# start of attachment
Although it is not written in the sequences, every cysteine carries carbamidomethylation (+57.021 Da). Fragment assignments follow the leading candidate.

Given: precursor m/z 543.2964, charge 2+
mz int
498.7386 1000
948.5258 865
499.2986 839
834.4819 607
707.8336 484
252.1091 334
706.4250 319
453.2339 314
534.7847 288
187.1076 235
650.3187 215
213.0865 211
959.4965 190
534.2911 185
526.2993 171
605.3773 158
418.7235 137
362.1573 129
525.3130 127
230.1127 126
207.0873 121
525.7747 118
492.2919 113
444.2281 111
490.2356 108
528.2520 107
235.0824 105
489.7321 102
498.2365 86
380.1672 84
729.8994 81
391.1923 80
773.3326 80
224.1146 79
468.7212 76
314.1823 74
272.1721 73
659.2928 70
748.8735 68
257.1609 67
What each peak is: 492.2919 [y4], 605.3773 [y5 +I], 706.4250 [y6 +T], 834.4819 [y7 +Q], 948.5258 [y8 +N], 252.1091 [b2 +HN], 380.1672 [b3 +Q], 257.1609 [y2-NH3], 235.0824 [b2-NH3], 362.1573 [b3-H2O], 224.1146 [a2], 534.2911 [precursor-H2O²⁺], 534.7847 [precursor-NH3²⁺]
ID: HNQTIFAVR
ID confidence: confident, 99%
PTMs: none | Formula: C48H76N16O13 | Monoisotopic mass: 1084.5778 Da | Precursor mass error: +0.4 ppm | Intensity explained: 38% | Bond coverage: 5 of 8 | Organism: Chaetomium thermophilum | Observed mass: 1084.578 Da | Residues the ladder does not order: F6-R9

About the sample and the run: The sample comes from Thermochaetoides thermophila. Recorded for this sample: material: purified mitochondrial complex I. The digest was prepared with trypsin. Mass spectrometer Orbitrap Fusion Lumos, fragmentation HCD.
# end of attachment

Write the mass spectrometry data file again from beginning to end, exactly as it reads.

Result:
Although it is not written in the sequences, every cysteine carries carbamidomethylation (+57.021 Da). Fragment assignments follow the leading candidate.

Given: precursor m/z 543.2964, charge 2+
mz int
498.7386 1000
948.5258 865
499.2986 839
834.4819 607
707.8336 484
252.1091 334
706.4250 319
453.2339 314
534.7847 288
187.1076 235
650.3187 215
213.0865 211
959.4965 190
534.2911 185
526.2993 171
605.3773 158
418.7235 137
362.1573 129
525.3130 127
230.1127 126
207.0873 121
525.7747 118
492.2919 113
444.2281 111
490.2356 108
528.2520 107
235.0824 105
489.7321 102
498.2365 86
380.1672 84
729.8994 81
391.1923 80
773.3326 80
224.1146 79
468.7212 76
314.1823 74
272.1721 73
659.2928 70
748.8735 68
257.1609 67
What each peak is: 492.2919 [y4], 605.3773 [y5 +I], 706.4250 [y6 +T], 834.4819 [y7 +Q], 948.5258 [y8 +N], 252.1091 [b2 +HN], 380.1672 [b3 +Q], 257.1609 [y2-NH3], 235.0824 [b2-NH3], 362.1573 [b3-H2O], 224.1146 [a2], 534.2911 [precursor-H2O²⁺], 534.7847 [precursor-NH3²⁺]
ID: HNQTIFAVR
ID confidence: confident, 99%
PTMs: none | Formula: C48H76N16O13 | Monoisotopic mass: 1084.5778 Da | Precursor mass error: +0.4 ppm | Intensity explained: 38% | Bond coverage: 5 of 8 | Organism: Chaetomium thermophilum | Observed mass: 1084.578 Da | Residues the ladder does not order: F6-R9

About the sample and the run: The sample comes from Thermochaetoides thermophila. Recorded for this sample: material: purified mitochondrial complex I. The digest was prepared with trypsin. Mass spectrometer Orbitrap Fusion Lumos, fragmentation HCD.